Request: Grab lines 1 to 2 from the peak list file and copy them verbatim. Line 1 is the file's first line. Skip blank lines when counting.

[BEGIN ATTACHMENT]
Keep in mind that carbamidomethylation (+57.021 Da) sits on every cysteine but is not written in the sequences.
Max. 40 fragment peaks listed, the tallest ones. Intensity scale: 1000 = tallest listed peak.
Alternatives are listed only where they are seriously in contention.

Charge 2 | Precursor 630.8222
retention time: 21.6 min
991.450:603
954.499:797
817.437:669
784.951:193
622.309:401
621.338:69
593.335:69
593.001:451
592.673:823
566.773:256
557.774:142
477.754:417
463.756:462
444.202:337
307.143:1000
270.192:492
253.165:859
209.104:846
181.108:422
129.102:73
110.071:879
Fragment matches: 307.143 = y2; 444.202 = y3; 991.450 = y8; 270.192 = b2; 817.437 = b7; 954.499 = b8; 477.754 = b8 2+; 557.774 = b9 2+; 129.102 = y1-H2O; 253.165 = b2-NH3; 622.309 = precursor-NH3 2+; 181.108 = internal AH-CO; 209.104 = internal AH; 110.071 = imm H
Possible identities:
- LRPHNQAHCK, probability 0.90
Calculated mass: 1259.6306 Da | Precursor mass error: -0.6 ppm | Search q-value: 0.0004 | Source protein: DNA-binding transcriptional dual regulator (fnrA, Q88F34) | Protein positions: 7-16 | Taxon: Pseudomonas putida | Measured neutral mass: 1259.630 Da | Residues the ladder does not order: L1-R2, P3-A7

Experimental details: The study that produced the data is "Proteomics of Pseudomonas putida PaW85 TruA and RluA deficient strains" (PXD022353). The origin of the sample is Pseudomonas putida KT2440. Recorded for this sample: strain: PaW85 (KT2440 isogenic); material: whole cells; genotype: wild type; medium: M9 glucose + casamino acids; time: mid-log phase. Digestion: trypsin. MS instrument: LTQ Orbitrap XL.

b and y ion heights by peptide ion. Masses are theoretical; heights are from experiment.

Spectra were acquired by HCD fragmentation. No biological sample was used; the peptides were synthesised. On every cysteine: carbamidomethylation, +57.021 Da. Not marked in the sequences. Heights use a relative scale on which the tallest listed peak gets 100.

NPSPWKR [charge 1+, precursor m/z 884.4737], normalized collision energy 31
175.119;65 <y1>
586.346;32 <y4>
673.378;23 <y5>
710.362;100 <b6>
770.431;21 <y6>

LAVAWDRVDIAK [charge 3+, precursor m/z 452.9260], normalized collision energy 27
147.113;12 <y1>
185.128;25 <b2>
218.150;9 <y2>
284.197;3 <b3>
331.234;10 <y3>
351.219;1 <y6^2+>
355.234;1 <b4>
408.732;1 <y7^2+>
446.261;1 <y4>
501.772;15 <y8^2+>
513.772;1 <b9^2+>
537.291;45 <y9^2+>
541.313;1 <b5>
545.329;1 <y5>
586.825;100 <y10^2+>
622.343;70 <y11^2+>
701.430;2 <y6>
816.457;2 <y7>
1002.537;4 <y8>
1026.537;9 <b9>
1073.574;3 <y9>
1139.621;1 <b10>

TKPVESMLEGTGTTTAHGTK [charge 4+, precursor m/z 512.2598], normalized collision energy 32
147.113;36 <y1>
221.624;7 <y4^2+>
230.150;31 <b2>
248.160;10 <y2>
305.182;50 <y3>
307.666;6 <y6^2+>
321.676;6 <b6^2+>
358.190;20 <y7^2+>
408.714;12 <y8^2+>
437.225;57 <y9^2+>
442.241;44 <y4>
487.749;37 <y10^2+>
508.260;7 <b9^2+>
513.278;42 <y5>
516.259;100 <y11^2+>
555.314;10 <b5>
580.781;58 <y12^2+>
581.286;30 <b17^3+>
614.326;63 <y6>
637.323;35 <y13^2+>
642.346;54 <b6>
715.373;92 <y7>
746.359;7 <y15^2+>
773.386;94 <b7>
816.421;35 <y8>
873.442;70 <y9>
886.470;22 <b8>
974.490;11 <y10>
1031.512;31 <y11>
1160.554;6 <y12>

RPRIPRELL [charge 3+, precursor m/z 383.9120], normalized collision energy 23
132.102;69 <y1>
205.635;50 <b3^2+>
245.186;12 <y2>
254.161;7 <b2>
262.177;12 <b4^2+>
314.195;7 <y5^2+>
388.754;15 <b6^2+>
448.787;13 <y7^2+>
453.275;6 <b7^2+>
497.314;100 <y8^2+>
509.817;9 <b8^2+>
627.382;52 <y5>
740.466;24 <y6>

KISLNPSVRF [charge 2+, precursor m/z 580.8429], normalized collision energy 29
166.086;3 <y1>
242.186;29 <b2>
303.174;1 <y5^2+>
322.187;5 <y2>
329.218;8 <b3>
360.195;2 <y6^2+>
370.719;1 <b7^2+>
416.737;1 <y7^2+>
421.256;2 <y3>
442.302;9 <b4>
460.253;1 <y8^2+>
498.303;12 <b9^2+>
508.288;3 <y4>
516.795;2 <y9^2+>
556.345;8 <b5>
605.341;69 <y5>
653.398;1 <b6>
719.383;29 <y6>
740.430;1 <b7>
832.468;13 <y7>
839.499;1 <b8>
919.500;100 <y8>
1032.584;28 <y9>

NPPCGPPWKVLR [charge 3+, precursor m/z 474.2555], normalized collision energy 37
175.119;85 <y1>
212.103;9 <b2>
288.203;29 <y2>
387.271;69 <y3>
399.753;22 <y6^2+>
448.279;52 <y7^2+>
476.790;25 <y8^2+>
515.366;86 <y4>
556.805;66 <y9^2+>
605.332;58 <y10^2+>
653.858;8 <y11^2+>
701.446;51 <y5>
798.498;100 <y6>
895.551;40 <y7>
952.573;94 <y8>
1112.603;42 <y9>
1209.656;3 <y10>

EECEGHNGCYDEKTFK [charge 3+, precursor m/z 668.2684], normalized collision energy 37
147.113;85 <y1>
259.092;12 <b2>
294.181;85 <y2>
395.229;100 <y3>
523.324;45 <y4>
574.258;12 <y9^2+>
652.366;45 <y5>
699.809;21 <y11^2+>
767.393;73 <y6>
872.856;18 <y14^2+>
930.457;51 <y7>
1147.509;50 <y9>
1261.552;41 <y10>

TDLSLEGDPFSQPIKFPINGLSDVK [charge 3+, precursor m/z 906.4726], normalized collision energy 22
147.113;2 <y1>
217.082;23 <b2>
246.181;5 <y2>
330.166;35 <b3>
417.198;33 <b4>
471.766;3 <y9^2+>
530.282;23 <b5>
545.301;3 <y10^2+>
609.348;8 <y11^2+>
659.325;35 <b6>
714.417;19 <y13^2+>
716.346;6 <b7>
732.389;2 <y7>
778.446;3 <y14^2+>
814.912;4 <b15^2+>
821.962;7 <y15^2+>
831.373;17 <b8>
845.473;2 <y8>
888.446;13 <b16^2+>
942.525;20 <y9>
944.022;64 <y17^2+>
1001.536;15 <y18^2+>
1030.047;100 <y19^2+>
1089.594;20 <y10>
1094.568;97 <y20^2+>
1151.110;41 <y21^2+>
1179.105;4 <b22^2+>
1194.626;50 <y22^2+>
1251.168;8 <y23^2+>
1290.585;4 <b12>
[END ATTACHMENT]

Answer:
Keep in mind that carbamidomethylation (+57.021 Da) sits on every cysteine but is not written in the sequences.
Max. 40 fragment peaks listed, the tallest ones. Intensity scale: 1000 = tallest listed peak.